Maybe Trump’s concentration camps will be the first thing we think of when we see him scowling on TV.

    The only other option is to leave it up to those in power to decide what’s next. That’s a calculated risk. As Andrea Pitzer, author of “One Long Night,” one of the most comprehensive books on the history of concentration camps, recently noted: “Every country has said their camps are humane and will be different. Trump is instinctively an authoritarian. He’ll take them as far as he’s allowed to.”
    #terminologie #vocabulaire #mots #camps #camps_de_concentration #centres_de_détention #détention_administrative #rétention #USA #Etats-Unis

    • ‘Some Suburb of Hell’: America’s New Concentration Camp System

      On Monday, New York Congresswoman Alexandria Ocasio-Cortez referred to US border detention facilities as “concentration camps,” spurring a backlash in which critics accused her of demeaning the memory of those who died in the Holocaust. Debates raged over a label for what is happening along the southern border and grew louder as the week rolled on. But even this back-and-forth over naming the camps has been a recurrent feature in the mass detention of civilians ever since its inception, a history that long predates the Holocaust.

      At the heart of such policy is a question: What does a country owe desperate people whom it does not consider to be its citizens? The twentieth century posed this question to the world just as the shadow of global conflict threatened for the second time in less than three decades. The dominant response was silence, and the doctrine of absolute national sovereignty meant that what a state did to people under its control, within its borders, was nobody else’s business. After the harrowing toll of the Holocaust with the murder of millions, the world revisited its answer, deciding that perhaps something was owed to those in mortal danger. From the Fourth Geneva Convention protecting civilians in 1949 to the 1989 Convention on the Rights of the Child, the international community established humanitarian obligations toward the most vulnerable that apply, at least in theory, to all nations.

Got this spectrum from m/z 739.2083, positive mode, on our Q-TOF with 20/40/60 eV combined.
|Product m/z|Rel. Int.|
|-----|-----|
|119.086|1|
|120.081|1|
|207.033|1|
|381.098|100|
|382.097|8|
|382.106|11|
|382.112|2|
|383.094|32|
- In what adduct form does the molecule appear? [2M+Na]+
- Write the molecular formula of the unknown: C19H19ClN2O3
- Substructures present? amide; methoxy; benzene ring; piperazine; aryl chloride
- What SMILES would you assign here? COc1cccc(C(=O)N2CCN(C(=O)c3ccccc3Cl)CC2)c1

The twenty-first century is unraveling that response. Countries are rejecting existing obligations and meeting asylum seekers with walls and fences, from detainees fleeing persecution who were sent by Australia to third-party detention in the brutal offshore camps of Manus and Nauru to razor-wire barriers blocking Syrian refugees from entering Hungary. While some nations, such as Germany, wrestle with how to integrate refugees into their labor force—more and more have become resistant to letting them in at all. The latest location of this unwinding is along the southern border of the United States.

      So far, American citizens have gotten only glimpses of the conditions in the border camps that have been opened in their name. In the month of May, Customs and Border Protection reported a total of 132,887 migrants who were apprehended or turned themselves in between ports of entry along the southwest border, an increase of 34 percent from April alone. Upon apprehension, these migrants are temporarily detained by Border Patrol, and once their claims are processed, they are either released or handed over to ICE for longer-term detention. Yet Border Patrol itself is currently holding about 15,000 people, nearly four times what government officials consider to be this enforcement arm’s detention capacity.

      On June 12, the Department of Health and Human Services announced that Fort Sill, an Army post that hosted a World War II internment camp for detainees of Japanese descent, will now be repurposed to detain migrant children. In total, HHS reports that it is currently holding some 12,000 minors. Current law limits detention of minors to twenty days, though Senator Lindsey Graham has proposed expanding the court-ordered limit to 100 days. Since the post is on federal land, it will be exempt from state child welfare inspections.

      In addition to the total of detainees held by Border Patrol, an even higher number is detained at centers around the country by the Immigration and Customs Enforcement agency: on a typical day at the beginning of this month, ICE was detaining more than 52,500 migrants. The family separation policy outraged the public in the 2018, but despite legal challenges, it never fully ended. Less publicized have been the deaths of twenty-four adults in ICE custody since the beginning of the Trump administration; in addition, six children between the ages of two and sixteen have died in federal custody over the last several months. It’s not clear whether there have been other deaths that have gone unreported.